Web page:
Monday, August 22, 2011

A New Libya?

It was announced late last night that the rebels were in Tripoli and this morning the world is declaring a rebel victory, though there is still some fighting that is going on.

So, the question that must be asked now is what is going to occur in this new Libya? While many are hoping for democratic change, NATO already had plans for this, that included "proposals for a 10,000-15,000 strong 'Tripoli task force', resourced and supported by the United Arab Emirates, to take over the Libyan capital, secure key sites and arrest high-level Gaddafi supporters" and is deeply reliant "on the defection of parts of the Gaddafi security apparatus to the rebels after his overthrow." (Germany may also be sending in troops as well.) Unlike in Iraq, the US plans to keep former Gaddafi regime members and use them to build a pro-Western Libya. However, due to the inclusion of former regime members, one must wonder how much change will truly occur? Will there be a an ousting of one oppressive regime to only be replaced by another oppressive regime?

It is being shown that the EU and NATO are going to play a major role in the future of Libya:
On Sept. 1, Mr. Lesser [of the German Marshall Fund] will take over as the new director of the key think tank’s Brussels office. Libya will immediately be a top item on his agenda, he said.
NATO will “try from an institutional point of view to capture this as a success for the coalition,” said Mr. Lesser. “But there is a second phase of NATO involvement.” Just because Col. Gadhafi “is on his heels, it doesn’t mean that the potential for ongoing instability isn’t very high.” [...]
The stakes for the EU to get it right are high. “One has to consider the possibility that it’s continuing chaos,” said Mr. Lesser. “There are groups within these rebels we would not like to see come to power.”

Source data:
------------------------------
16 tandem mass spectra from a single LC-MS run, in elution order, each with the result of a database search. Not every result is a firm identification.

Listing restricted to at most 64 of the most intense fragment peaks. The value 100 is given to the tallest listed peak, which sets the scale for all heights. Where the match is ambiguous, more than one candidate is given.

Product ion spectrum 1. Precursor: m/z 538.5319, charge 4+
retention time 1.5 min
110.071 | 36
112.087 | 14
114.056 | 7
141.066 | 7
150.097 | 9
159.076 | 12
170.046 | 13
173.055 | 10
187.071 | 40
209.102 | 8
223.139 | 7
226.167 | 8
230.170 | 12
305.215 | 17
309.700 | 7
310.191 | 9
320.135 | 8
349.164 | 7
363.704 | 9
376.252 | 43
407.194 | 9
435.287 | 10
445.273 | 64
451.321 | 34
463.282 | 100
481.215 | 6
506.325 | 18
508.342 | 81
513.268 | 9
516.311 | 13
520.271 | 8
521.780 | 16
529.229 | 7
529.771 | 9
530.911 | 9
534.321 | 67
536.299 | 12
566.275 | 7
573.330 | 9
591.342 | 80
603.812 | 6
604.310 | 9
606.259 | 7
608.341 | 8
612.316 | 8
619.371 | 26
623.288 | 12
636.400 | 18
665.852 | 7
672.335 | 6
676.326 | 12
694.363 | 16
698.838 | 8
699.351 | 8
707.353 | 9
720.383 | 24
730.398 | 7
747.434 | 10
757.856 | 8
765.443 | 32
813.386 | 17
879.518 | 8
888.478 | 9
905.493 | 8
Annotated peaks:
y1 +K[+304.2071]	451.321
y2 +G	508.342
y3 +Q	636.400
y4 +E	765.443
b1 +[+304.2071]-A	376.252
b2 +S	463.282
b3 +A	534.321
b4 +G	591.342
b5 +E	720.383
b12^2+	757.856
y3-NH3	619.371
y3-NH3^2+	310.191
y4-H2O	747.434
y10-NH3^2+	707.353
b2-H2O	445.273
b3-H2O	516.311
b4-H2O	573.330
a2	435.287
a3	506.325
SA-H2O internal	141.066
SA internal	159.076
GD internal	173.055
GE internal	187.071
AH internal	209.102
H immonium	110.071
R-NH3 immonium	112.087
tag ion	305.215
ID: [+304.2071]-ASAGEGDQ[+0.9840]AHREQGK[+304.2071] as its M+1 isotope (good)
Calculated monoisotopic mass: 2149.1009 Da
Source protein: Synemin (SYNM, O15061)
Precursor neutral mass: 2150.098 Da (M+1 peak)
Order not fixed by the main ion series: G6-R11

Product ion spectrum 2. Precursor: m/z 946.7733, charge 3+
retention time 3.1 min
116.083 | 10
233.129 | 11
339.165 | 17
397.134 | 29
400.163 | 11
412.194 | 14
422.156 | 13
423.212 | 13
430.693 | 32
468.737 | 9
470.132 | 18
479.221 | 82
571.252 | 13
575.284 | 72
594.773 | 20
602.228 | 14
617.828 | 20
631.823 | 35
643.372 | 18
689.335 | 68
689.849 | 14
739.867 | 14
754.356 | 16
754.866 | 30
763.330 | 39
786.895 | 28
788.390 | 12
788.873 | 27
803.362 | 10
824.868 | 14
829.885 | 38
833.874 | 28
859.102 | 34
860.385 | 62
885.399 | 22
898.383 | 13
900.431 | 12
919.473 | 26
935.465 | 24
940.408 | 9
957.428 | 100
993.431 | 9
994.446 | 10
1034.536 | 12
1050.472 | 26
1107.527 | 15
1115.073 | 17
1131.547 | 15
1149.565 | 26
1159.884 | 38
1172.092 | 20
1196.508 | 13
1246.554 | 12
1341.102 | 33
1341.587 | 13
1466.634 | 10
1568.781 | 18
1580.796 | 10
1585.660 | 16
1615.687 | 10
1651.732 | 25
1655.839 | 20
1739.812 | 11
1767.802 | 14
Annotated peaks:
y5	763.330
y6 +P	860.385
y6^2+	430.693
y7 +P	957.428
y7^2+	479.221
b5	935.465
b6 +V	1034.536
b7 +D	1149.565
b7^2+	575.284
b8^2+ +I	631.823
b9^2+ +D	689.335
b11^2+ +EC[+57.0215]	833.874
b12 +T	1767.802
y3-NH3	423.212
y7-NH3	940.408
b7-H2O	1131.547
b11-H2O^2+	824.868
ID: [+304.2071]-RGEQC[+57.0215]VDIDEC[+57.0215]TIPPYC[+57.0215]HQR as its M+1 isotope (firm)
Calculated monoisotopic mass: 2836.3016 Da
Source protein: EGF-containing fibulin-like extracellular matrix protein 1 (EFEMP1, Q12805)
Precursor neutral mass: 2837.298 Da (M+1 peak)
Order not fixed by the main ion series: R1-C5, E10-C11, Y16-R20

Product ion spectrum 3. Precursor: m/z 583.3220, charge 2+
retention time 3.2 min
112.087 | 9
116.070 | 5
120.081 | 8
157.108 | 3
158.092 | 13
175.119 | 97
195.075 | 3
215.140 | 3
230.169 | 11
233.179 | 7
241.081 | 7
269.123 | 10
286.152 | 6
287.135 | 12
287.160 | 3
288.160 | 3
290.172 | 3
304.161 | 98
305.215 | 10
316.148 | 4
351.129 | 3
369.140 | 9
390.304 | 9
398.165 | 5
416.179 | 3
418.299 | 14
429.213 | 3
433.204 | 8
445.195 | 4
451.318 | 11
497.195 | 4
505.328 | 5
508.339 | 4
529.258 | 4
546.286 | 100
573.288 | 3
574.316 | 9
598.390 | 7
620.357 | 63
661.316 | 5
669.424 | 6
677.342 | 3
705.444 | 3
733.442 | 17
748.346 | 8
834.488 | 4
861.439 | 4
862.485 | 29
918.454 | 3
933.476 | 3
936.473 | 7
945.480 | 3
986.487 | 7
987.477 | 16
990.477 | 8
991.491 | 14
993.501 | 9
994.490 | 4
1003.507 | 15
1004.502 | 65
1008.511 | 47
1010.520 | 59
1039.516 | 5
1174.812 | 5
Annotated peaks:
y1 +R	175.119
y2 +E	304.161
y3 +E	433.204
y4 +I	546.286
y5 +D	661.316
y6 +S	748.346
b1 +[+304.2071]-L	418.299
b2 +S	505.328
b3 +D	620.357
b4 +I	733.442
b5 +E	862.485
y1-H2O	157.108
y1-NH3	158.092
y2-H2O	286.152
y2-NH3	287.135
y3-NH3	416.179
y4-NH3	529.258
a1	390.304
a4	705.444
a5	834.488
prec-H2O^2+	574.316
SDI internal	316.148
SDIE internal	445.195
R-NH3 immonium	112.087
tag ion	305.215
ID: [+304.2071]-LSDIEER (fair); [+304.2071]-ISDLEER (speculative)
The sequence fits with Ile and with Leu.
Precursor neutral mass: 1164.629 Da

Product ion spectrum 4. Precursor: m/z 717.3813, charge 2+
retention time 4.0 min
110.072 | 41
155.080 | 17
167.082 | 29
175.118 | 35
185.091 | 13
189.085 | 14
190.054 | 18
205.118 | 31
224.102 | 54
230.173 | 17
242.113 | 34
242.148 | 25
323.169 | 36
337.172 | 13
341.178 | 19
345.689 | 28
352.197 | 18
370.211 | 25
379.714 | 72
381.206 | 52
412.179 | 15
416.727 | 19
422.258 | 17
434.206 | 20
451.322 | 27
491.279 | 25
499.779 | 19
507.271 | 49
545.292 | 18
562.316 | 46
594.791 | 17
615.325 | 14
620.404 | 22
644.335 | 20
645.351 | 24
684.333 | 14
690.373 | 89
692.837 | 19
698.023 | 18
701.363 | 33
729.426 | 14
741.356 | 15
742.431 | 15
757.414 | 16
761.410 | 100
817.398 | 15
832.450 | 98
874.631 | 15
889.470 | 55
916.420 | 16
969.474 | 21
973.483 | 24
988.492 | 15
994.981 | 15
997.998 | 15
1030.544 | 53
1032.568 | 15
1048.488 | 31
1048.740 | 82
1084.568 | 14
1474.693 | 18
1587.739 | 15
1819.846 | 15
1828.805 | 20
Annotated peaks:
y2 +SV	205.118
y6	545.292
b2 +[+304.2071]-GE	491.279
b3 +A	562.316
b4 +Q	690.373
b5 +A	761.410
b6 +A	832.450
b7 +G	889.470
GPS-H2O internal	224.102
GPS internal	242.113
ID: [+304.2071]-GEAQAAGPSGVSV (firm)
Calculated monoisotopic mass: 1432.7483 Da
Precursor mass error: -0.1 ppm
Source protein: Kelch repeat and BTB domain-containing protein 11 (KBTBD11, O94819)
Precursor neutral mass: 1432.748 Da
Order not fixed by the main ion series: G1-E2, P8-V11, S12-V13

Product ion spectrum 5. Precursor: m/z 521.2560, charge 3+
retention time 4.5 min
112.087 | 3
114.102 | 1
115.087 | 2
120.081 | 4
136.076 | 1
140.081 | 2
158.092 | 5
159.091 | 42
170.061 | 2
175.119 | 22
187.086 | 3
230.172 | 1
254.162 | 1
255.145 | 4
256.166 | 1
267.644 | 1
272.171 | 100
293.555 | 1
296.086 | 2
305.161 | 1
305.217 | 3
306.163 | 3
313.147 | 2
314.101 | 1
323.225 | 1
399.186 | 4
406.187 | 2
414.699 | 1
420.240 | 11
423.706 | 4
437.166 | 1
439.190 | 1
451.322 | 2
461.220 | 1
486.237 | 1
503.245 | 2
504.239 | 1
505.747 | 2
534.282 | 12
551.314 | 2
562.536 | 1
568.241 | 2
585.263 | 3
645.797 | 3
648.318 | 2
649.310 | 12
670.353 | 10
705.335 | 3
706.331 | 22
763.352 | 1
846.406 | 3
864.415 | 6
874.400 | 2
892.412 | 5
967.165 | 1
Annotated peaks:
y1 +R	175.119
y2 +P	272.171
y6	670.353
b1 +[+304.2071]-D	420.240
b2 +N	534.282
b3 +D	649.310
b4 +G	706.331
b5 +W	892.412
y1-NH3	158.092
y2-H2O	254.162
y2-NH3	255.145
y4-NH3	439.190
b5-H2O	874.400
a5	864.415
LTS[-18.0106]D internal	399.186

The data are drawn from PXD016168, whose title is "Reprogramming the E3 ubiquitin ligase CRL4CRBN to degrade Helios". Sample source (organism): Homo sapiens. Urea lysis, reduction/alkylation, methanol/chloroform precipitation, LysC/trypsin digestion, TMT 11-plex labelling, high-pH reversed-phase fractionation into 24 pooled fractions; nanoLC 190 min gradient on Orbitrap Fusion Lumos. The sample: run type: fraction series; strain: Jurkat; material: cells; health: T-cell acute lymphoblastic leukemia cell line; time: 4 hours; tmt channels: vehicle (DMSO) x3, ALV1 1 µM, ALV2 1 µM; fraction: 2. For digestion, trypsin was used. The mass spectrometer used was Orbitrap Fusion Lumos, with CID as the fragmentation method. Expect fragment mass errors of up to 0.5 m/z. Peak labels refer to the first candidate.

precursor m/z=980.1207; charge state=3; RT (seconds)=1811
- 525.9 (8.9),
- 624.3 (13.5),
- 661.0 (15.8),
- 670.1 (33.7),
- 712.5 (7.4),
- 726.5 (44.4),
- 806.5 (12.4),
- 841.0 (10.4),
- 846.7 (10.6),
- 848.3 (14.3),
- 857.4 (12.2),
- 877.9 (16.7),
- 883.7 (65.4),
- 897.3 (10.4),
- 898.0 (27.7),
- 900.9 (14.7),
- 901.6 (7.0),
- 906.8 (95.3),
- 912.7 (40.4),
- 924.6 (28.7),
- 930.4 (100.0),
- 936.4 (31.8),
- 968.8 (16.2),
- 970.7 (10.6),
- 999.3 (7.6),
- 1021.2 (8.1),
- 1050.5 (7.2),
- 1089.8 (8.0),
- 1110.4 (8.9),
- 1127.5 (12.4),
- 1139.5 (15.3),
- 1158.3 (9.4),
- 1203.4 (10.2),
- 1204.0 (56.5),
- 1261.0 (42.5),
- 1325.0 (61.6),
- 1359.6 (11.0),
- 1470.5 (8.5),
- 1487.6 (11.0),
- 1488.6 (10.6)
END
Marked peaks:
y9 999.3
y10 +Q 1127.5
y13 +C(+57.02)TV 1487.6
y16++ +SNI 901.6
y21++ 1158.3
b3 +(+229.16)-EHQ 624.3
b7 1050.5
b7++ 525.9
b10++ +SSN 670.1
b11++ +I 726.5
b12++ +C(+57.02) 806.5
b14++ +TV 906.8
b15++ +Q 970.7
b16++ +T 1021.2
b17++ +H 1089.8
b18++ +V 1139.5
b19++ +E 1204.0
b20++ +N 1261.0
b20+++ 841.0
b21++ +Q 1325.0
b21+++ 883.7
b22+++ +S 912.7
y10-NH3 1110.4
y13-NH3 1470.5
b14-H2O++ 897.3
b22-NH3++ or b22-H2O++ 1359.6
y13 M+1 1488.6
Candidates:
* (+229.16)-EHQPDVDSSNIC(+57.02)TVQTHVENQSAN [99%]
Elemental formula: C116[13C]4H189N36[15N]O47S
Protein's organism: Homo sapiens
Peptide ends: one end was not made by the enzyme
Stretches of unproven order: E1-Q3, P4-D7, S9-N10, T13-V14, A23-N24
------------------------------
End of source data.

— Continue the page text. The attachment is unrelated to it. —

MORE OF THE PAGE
Already, Western economic interests are at work as an Italian oil company returns to resume its activities in Libya. There are also greater economic concerns as
those who backed the anti-Gaddafi forces can expect to have greater access to them, including those like Qatar’s national oil company, while the rebels are warning Russian and Chinese firms can expect contract revisions. 
“We don’t have a problem with Western countries like the Italians, French and UK companies. But we may have some political issues with Russia, China and Brazil,” said Abdeljalil Mayouf, information manager at Libyan rebel oil firm AGOCO. 
About 75 Chinese companies operated in Libya before the war, involving about 36,000 staff and 50 projects, according to Chinese media. 
Russian companies, including oil firms Gazprom Neft and Tatneft, also had projects worth billions of dollars in Libya. Brazilian firms such as Petrobras and construction company Odebrecht were also in business there. 
“We have lost Libya completely,” Aram Shegunts, director general of the Russia-Libya Business Council, told Reuters. “Our companies will lose everything there because NATO will prevent them from doing their business in Libya.” (emphasis added)
This works quite well for the US and Europe as they have effectively taken China and Russia out of the Libyan oil market, thus they no longer have to worry about oil competitors.

However, there are still problems that need to be addressed, such as the divisions within the Libyan rebels as well as terrorist and radical Islamic links that some rebels have. (Some even argue that Libya could become a haven for Al Qaeda.)

Finally, there is the legal aspect of the entire situation. Both sides have been accused of war crimes, however, it seems that only Gaddafi and his loyal regime members will face any trial at all, while the Libyan rebels get to go free. There is also the question of the UN Security Council Resolution. The resolution clearly allowed all UN members "to take all necessary measures [...] to protect civilians and civilian populated areas under threat of attack in the Libyan Arab Jamahiriya,  including Benghazi, while excluding a foreign occupation force of any form on any part of Libyan territory." This overthrow of the Gaddafi regime was clearly in violation of this resolution.

If the people of Libya and their supporters around the world want a true democracy in Libya, not run by Islamists or Western puppets, then they are going to have to pressure both the new Libyan government as well as the international community to make sure it occurs. If not, there may very well be a manifestation of the old regime, but with a new pro-Western face.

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